The Baseball Hall of Fame Remembers Red Schoendienst

From the Offices of the Hall of Fame

It’s the biggest honor, because it’s the last one. There’s nothing that can come along and top it.-- Red Schoendienst, on his Hall of Fame election in 1989

Schoendienst died on Wednesday at the age of 95. 


Red Schoendienst Bio

Born: Feb. 2, 1923, at Germantown, Ill.

Died: June 6, 2018, at Town and Country, Mo.

Height: 6-foot-0  Weight: 170

Batted right and batted both

Credited by roommate Stan Musial as having “the greatest pair of hands I’ve ever seen,” Albert “Red” Schoendienst forged a 19-year career as a slick second baseman with the St. Louis Cardinals, New York Giants and Milwaukee Braves, earning 10 All-Star selections. Schoendienst led the National League in fielding percentage six times and hit .300 or better on seven occasions. In 1945, as a rookie, he led the league in stolen bases. Schoendienst has spent more than seven decades in uniform, as a player, coach, manager and Spring Training coach. As a manager, he twice piloted the Cardinals to the World Series, winning in 1967.

Remembering Red Schoendienst

“Red Schoendienst’s love of the Hall of Fame was matched only by his commitment to the Cardinals, and his passion for the game itself. He returned to Cooperstown for Hall of Fame Weekend for decades after his election, his wonderful smile and laugh brightening the Museum on each visit. He will be forever missed by his Hall of Fame family.”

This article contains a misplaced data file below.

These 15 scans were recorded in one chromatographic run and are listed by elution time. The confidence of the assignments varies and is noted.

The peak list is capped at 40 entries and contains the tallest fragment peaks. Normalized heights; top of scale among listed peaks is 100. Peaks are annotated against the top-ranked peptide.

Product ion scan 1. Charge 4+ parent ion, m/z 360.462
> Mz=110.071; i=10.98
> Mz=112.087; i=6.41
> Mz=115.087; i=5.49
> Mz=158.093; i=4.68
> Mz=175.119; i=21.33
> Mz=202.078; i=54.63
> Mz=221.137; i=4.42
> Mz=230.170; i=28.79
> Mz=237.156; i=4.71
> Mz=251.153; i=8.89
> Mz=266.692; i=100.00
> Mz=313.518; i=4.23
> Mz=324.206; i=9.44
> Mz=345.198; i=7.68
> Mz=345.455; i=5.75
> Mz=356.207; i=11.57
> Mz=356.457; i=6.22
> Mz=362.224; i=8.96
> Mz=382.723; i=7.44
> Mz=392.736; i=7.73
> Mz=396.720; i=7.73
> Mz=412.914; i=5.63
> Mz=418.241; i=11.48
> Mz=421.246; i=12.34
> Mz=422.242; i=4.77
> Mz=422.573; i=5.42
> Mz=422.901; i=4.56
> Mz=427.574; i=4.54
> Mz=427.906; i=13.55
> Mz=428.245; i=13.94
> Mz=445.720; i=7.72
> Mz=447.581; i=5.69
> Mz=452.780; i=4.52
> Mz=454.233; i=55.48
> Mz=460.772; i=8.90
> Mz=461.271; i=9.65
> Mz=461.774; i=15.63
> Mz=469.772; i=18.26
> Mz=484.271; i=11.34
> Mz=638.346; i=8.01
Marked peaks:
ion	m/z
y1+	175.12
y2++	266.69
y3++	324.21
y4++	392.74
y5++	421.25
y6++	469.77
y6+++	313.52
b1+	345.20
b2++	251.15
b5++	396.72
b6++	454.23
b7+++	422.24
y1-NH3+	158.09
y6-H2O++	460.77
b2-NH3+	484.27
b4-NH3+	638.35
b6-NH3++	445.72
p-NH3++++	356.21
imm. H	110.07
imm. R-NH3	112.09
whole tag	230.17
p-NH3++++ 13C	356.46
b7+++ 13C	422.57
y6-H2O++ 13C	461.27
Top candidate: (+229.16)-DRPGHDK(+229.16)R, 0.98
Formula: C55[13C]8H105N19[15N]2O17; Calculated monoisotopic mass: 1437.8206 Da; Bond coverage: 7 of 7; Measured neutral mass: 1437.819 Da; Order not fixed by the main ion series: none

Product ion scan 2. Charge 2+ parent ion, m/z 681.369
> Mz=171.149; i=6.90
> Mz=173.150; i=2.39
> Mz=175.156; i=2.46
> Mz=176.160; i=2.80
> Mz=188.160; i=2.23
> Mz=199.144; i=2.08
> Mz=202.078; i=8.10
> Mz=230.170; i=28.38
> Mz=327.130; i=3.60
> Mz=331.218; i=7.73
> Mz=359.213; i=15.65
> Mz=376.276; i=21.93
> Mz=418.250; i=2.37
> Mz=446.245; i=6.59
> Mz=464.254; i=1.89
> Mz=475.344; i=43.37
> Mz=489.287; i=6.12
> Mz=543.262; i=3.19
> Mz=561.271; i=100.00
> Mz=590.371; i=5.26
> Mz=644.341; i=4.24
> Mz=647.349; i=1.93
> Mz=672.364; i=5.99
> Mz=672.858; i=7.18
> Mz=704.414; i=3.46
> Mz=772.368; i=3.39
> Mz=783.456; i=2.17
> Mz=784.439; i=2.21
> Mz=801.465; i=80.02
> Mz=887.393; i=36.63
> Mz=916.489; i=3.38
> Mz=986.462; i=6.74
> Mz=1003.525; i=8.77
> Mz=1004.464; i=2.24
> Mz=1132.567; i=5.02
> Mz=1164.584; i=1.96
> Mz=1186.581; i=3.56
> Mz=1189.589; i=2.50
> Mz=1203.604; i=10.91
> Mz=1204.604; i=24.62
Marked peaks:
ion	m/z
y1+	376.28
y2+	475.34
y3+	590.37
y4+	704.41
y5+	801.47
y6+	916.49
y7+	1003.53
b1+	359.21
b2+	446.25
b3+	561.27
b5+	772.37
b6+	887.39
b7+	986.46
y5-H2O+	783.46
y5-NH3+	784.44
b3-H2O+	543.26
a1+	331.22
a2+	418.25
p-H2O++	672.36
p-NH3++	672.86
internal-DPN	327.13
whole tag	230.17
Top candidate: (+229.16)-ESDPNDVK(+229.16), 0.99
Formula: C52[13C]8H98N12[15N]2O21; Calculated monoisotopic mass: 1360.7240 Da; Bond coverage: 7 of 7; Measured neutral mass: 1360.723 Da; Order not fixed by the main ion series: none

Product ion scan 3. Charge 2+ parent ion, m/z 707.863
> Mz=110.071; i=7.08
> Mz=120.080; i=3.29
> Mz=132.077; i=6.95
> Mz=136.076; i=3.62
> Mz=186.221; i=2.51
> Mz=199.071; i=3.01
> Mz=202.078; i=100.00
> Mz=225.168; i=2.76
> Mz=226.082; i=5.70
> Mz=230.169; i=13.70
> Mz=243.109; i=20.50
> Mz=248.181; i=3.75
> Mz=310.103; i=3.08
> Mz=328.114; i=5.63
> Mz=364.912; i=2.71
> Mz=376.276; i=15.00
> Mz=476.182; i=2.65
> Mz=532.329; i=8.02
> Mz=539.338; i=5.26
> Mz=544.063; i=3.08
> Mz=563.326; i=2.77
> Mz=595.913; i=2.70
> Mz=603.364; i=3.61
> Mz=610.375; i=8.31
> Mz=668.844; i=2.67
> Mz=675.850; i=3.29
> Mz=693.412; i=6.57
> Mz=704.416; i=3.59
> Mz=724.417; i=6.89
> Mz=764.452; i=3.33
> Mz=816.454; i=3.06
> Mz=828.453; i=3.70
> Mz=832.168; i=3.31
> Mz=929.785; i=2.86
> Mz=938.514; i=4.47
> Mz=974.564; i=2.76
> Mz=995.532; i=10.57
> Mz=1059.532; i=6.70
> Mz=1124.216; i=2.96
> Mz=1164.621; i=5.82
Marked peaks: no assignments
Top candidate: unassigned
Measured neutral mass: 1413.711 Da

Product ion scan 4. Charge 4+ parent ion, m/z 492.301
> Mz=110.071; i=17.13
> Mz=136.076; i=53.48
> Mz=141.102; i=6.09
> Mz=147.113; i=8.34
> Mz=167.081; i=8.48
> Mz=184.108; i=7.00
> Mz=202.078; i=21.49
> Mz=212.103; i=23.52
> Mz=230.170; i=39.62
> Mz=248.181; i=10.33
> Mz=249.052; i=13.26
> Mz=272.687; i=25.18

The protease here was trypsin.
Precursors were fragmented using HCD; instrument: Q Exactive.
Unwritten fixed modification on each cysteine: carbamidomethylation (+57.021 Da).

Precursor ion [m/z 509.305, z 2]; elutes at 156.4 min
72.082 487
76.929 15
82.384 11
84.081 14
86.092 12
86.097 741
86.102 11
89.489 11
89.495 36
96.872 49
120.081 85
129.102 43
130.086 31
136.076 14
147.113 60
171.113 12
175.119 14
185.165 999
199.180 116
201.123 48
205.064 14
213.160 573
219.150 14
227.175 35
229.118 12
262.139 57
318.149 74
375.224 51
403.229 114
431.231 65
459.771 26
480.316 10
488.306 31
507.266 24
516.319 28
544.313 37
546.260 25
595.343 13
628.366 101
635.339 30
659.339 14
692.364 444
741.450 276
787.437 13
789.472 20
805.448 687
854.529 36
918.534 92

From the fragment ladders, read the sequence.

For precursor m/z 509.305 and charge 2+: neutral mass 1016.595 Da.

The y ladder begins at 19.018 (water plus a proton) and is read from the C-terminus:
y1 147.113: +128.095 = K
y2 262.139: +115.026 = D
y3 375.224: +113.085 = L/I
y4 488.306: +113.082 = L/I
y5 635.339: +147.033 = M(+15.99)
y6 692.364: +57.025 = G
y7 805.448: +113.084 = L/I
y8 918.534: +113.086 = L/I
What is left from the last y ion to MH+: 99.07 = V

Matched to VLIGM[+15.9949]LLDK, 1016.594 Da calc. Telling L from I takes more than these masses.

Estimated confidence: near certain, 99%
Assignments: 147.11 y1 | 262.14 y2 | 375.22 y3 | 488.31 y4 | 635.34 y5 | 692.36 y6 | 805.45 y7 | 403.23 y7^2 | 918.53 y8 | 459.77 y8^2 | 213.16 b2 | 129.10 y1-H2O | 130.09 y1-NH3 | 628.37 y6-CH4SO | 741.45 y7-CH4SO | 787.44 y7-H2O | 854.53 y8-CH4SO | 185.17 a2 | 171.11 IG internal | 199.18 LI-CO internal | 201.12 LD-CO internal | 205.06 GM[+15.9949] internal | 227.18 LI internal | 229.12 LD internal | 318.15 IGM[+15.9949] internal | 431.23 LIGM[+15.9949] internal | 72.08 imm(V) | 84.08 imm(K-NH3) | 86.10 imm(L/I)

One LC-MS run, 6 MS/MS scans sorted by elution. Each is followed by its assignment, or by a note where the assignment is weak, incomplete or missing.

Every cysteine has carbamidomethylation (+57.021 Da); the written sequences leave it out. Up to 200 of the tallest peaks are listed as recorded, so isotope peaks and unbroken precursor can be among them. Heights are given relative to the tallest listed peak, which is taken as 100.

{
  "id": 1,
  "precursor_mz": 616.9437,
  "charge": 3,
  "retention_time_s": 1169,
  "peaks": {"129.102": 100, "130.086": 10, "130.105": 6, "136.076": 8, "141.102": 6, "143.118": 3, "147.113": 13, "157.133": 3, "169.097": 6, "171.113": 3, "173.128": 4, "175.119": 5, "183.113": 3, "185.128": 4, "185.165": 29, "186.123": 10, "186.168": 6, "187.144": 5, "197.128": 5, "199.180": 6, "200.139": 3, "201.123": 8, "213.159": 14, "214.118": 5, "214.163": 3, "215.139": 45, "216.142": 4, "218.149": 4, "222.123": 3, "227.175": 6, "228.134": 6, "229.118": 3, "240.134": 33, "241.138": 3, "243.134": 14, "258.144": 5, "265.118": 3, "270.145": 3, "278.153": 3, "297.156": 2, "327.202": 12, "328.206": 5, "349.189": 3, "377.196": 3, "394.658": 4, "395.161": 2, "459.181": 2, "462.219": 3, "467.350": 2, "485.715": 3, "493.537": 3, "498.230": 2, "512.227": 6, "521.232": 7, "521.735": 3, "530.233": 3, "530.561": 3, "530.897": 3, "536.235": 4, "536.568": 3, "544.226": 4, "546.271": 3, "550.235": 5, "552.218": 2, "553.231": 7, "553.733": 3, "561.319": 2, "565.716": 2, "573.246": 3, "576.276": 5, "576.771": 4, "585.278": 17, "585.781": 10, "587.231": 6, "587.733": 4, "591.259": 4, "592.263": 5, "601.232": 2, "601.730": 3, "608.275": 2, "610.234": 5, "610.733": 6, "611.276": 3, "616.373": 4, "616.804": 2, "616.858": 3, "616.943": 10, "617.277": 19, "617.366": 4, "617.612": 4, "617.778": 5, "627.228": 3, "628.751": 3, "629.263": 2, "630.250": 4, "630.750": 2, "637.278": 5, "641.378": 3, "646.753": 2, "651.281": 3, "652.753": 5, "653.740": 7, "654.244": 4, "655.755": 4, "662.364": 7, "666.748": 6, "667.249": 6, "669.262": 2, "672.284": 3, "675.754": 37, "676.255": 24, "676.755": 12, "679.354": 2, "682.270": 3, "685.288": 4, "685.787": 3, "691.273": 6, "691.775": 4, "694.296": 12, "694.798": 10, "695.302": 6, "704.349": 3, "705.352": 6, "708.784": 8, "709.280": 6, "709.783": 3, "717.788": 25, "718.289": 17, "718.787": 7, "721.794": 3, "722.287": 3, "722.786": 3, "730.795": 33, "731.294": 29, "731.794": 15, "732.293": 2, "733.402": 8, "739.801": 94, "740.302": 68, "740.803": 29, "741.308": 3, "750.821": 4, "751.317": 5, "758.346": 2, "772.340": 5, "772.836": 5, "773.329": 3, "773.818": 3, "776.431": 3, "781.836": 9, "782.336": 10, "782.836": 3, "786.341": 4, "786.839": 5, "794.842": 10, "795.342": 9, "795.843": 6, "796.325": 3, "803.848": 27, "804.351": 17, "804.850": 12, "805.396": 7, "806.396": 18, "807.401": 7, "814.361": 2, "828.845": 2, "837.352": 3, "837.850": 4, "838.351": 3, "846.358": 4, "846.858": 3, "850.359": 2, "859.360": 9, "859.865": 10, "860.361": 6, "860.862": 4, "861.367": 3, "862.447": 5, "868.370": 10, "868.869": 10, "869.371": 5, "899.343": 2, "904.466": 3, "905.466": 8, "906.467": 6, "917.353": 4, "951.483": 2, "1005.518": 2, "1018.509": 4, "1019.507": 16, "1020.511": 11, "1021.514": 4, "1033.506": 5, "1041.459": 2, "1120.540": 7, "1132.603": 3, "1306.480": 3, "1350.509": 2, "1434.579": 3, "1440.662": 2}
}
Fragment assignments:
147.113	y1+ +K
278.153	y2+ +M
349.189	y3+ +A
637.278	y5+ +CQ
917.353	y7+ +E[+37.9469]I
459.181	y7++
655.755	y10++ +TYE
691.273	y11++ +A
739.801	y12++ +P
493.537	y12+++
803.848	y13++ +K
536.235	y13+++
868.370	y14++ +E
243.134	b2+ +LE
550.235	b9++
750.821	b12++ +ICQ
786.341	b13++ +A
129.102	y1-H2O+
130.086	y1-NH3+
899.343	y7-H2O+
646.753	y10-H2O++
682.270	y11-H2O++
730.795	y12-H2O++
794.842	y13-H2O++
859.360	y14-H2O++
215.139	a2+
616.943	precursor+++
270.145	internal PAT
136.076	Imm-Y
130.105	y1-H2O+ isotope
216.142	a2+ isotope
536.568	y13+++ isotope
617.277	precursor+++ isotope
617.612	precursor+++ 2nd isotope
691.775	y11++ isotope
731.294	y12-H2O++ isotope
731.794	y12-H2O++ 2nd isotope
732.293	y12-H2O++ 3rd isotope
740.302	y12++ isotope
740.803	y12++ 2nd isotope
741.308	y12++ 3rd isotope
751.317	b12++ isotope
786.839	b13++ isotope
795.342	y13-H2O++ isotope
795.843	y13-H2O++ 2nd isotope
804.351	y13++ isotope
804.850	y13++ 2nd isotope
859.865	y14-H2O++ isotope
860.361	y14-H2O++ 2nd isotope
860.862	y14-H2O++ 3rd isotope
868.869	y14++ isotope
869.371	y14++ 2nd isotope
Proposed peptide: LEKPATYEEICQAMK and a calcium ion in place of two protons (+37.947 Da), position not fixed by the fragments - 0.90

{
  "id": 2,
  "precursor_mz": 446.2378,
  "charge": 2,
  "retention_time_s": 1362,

– Jane Forbes Clark, Chairman, Baseball Hall of Fame 

 “Gentleman Red Schoendienst was a star second baseman and ambassador, devoting his life to the game he loved. The 10-time All-Star and three-time World Series-winner will be remembered for clutch hitting, impenetrable defense and for spending more than 70 years in baseball, including 19 as a player and 14 as Cardinals manager.  He was especially beloved in St. Louis, where ‘This Old Redbird,’ as he called himself, wore a Cardinals uniform longer than anyone else in the franchise’s history.  In 1942, with only a quarter in his pocket, Red hitched a ride on a milk truck from his hometown in Illinois to St. Louis for a try-out with the Cardinals. Forty-seven years later, he was elected to the Hall of Fame. Rest in Peace, Redbird.”

– Jeff Idelson, Hall of Fame President

Quotes about Red Schoendienst

Hall of Famer Richie Ashburn, upon Red Schoendienst’s election to the Hall of Fame: “I played against Schoendienst for 15 years. (He) was the best all-around second baseman I ever saw.”

Hall of Famer Bruce Sutter: “Red was an amazing worker. He loved baseball. He loved to be out there just hitting fungoes. He was a special person.”